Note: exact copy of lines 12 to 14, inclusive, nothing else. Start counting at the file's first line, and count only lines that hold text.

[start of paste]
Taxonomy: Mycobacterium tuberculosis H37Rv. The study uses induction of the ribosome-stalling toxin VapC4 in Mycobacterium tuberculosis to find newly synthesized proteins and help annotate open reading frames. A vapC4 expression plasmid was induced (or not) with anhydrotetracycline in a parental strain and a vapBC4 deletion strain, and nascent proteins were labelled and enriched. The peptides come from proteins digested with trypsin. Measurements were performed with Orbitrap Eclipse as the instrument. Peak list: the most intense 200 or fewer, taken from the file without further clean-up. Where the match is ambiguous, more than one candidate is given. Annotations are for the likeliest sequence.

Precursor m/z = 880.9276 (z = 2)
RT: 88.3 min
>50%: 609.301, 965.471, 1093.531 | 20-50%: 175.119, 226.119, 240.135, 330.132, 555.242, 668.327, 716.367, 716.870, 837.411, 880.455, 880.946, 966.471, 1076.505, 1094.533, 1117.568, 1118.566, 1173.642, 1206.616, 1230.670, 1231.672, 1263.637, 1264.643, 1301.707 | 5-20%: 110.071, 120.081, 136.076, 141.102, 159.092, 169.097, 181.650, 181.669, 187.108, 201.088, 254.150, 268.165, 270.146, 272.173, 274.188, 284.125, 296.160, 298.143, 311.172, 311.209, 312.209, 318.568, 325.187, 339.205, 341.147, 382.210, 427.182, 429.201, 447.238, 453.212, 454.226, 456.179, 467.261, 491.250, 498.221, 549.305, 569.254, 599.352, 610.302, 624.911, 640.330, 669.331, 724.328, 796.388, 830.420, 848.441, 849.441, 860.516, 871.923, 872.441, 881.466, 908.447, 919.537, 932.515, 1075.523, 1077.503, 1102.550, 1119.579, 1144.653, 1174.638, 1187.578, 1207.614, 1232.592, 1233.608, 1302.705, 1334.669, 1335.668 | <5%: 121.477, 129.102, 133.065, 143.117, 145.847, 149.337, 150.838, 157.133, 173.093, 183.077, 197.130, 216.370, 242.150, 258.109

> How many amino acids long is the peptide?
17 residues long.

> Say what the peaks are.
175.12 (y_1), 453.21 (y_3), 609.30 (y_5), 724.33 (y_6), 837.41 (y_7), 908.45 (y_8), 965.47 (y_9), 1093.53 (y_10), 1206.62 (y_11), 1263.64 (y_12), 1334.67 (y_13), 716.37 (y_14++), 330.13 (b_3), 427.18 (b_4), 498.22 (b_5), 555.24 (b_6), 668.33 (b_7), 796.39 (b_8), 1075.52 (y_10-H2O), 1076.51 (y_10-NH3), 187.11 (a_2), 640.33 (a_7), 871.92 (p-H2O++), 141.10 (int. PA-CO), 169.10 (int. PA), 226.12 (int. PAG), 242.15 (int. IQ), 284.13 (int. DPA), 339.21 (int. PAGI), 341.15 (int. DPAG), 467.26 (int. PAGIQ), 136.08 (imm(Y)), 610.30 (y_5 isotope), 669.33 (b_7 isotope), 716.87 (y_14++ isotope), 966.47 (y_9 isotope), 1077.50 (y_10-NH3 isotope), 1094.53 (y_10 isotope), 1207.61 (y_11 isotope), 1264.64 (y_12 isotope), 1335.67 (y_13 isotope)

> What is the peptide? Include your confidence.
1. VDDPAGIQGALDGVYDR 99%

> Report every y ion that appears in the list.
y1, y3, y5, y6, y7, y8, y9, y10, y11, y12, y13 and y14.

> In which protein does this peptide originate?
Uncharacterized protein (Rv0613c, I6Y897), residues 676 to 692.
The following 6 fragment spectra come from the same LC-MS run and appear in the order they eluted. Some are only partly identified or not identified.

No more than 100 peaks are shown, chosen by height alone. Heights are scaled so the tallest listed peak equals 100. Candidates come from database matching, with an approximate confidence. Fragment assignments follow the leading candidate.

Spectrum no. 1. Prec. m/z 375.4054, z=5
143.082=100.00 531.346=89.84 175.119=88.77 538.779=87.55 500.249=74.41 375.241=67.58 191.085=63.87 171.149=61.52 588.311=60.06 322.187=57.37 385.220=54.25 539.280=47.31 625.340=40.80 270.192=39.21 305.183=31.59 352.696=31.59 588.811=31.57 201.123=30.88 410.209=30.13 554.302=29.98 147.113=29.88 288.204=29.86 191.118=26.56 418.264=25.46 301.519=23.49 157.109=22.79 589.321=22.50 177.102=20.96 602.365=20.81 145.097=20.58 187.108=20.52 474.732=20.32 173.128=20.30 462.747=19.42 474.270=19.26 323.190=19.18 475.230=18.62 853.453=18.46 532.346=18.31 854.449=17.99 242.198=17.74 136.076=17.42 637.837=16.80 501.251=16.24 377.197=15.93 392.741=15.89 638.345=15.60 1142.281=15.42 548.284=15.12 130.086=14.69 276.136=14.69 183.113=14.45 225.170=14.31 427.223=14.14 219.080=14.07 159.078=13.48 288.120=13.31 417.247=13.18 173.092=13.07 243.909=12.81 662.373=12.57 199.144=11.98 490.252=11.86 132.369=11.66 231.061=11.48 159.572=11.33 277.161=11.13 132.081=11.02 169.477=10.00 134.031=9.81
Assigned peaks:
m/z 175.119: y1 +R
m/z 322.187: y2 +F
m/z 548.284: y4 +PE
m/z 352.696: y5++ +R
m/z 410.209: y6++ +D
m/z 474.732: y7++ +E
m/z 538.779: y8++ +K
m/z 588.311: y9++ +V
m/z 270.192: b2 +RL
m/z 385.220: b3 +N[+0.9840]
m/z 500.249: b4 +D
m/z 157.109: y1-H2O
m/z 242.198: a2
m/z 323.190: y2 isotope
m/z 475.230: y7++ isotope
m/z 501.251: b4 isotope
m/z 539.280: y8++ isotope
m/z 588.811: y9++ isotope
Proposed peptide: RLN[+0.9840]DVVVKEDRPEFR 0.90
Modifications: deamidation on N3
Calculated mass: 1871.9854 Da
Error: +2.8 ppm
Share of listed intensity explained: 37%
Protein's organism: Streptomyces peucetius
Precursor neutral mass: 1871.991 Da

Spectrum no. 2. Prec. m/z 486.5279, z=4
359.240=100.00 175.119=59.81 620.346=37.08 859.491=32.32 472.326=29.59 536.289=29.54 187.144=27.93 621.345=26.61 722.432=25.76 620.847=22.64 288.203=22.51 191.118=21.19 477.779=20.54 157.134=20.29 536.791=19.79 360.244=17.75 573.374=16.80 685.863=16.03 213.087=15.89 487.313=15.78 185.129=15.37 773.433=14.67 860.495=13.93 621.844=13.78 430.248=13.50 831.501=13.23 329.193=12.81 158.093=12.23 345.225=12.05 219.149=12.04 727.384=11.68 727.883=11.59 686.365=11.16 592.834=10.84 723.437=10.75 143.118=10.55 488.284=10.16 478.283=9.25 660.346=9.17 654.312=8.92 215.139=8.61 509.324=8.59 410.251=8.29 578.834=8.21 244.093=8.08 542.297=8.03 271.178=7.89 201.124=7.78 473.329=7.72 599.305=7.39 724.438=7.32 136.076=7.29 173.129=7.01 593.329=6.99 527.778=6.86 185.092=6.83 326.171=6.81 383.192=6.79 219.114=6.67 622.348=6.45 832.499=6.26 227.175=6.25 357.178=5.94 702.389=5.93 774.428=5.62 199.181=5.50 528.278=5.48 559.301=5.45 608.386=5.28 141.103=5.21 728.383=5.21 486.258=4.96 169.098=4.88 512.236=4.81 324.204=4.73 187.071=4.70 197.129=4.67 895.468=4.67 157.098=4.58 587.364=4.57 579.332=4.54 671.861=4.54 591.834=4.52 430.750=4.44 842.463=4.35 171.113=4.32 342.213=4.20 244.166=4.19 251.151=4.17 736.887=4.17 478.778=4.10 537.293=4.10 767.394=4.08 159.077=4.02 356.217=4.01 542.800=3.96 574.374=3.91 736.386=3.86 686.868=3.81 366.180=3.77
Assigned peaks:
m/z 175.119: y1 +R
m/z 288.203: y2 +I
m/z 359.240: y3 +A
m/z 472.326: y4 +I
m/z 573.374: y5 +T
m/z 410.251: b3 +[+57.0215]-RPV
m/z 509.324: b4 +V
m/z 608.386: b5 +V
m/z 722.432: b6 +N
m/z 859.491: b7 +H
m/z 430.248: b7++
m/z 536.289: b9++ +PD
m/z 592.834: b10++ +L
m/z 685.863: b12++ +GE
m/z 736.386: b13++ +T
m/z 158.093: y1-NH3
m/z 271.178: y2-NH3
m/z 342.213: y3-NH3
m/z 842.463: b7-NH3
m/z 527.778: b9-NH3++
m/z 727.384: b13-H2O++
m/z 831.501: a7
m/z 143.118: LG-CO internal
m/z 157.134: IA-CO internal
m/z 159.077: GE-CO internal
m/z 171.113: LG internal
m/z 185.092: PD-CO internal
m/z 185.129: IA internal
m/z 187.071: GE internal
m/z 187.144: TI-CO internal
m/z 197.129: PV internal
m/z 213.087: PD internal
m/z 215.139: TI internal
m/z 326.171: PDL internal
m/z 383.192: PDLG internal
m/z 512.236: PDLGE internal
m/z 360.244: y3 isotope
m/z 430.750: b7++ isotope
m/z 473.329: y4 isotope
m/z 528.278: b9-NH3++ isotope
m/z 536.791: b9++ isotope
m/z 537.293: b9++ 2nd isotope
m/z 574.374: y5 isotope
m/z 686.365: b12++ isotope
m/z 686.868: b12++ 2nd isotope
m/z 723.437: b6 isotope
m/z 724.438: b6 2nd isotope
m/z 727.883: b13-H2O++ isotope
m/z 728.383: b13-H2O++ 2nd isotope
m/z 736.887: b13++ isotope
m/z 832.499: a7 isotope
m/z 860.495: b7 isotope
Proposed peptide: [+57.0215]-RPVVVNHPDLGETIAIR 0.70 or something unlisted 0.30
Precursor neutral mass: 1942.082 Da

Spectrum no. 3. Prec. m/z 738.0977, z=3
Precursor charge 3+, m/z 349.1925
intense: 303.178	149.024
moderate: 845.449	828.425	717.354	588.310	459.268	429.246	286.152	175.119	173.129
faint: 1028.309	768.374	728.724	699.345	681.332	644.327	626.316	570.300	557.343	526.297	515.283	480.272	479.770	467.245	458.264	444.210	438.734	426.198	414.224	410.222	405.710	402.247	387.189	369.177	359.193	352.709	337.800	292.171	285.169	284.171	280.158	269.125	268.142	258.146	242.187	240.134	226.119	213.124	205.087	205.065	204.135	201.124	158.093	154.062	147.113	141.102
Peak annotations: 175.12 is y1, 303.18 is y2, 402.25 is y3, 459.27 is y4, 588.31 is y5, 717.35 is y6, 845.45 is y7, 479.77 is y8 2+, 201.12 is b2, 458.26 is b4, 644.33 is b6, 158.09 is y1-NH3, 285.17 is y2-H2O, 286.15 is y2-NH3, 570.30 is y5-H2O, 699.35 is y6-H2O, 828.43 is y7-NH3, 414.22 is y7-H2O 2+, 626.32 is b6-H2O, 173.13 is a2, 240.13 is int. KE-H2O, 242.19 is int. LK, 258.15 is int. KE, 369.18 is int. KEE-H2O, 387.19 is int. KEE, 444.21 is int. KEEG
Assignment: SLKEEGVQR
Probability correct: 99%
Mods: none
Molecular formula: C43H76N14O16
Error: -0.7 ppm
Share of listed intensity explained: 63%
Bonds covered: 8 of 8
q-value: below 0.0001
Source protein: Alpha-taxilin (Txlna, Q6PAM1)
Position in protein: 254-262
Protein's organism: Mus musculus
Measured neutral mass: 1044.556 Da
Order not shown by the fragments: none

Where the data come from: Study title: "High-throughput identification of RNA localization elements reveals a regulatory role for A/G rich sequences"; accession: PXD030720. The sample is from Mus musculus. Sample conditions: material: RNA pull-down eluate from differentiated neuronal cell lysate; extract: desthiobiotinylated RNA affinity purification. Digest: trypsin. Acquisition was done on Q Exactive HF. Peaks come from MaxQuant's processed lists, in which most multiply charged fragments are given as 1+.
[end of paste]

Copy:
y1, y3, y5, y6, y7, y8, y9, y10, y11, y12, y13 and y14.

> In which protein does this peptide originate?
Uncharacterized protein (Rv0613c, I6Y897), residues 676 to 692.